It’s something we 20th century children of Detroit only thought would exist in our wildest fantasies of the future. A FIRST Robotics World Championship held in our city.
It is happening. Detroit will host the championship for three years beginning in April 2018.
During the event Cobo Center and Ford Field will be overrun with more than 60,000 students, all learning about our city as well as competing.
The championship is expected to pump $90 million into the local economy and have longer-lasting effects as tens of thousands of kids get a chance to find out there are good jobs available here in Michigan in robotics and so many others.
Detroit will be ready.
Consumers Energy CEO Patti Poppe, Gail Alpert, president of FIRST Robotics in Michigan and Roger Curtis, director of the Michigan Department of Talent and Economic Development, are leading the 74-member steering committee for the FIRST Robotics World Championship here.
“We’re excited to welcome the next generation of talent to Michigan knowing their experience here will provide them with a lifetime of in-demand skills that will set them up for success in STEM fields after graduation,” says Poppe. “Much like our state’s economy, Consumers Energy depends on STEM talent to innovate, engineer, anticipate and respond to opportunities now and in the future.”
Ford Field is no stranger to hosting championship. The Super Bowl was here in 2006, but that involved only two teams. The FIRST Robotics Championship will bring nearly 700 teams to that field and Cobo with four levels of competition. Michigan has the largest turnout for the championship with more than 500 teams.
The championship will attract teams from around the world with students from elementary school to high school participating.
Last year Lightning Robotics from Plymouth-Canton Schools was part of the three-team winning alliance at the World Championships in St. Louis. The other Michigan team was Stryke Force from the Kalamazoo area.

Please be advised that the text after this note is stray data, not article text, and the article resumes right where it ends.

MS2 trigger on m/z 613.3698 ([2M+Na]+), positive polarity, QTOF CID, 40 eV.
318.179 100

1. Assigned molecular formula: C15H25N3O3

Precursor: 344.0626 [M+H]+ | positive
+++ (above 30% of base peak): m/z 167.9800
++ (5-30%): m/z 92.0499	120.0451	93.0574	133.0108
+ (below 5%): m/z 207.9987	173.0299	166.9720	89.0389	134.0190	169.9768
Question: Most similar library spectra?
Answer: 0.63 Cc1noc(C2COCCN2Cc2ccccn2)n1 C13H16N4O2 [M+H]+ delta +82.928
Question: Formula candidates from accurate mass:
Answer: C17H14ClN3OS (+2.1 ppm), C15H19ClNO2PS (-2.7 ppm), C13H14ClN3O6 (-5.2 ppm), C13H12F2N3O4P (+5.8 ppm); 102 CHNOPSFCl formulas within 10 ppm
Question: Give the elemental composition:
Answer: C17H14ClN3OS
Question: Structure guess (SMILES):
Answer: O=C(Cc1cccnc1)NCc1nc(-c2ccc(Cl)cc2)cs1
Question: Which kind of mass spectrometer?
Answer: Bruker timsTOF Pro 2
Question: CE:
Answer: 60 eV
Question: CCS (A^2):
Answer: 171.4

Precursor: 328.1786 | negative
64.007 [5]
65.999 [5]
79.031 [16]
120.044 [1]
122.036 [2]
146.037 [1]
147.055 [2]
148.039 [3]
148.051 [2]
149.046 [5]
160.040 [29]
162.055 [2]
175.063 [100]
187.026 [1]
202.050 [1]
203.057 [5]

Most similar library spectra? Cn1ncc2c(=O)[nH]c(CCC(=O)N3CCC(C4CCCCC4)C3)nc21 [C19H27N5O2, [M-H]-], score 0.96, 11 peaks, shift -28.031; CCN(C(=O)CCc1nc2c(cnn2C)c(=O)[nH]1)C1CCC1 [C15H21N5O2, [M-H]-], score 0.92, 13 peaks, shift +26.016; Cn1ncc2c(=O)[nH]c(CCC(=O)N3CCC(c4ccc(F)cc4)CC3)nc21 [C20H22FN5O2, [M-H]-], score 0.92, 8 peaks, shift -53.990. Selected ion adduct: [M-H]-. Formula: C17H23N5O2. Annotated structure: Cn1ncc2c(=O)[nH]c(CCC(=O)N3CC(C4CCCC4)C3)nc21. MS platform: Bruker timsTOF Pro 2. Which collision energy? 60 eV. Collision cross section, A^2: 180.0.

The event’s steering committee has three main goals. It will promote FIRST and the Detroit experience, showcase Michigan talent and universities, and grow more FIRST teams.
Consumer’s Power CEO Poppe is no stranger to FIRST robotics.
“My own kids participated in it and my husband is a mentor – so it runs in my family,” she says. “I’m excited to bring that love and excitement for the program to the many students and parents we welcome to Detroit early next year.”
The kids are guided by local employers, who act as mentors and lend their expertise in designing and building the robots.
“FIRST Robotics brings business and education together,” says Alpert. “And at a time when it is critical for us to provide students with lifelong skills and the ability to adapt to changing industry, FIRST is paving the way for our state’s next generation of 21st-century talent through the support of mentor companies like General Motors, Dow Chemical, Ford Motor company and many others who are joining us on our steering committee.”
The competition is not just about building a robot. The students also learn how to raise funds, work as team and develop a brand. The combination of these skills may be why FIRST says the program is “as close to real world engineering as a student can get.”
All of that is before they even get to the championship.
Detroit and has always been known as a beacon for engineering prowess, most notably in the auto industry, but nothing better than a robot competition says the city will have that same honor long into the future.
The steering committee includes top leaders from across Michigan, including representatives from:
- Alro Steel
- Detroit Public Schools Community District
- Dow Chemical
- DTE Energy
- Ford Motor Company
- Ideal Group
- General Motors
- Kettering University
- Lawrence Technological University
- Mason Public Schools
- Michigan Technological University
- Traverse City Central High School
- University of Michigan
- University of Detroit Mercy
- other Michigan employers and schools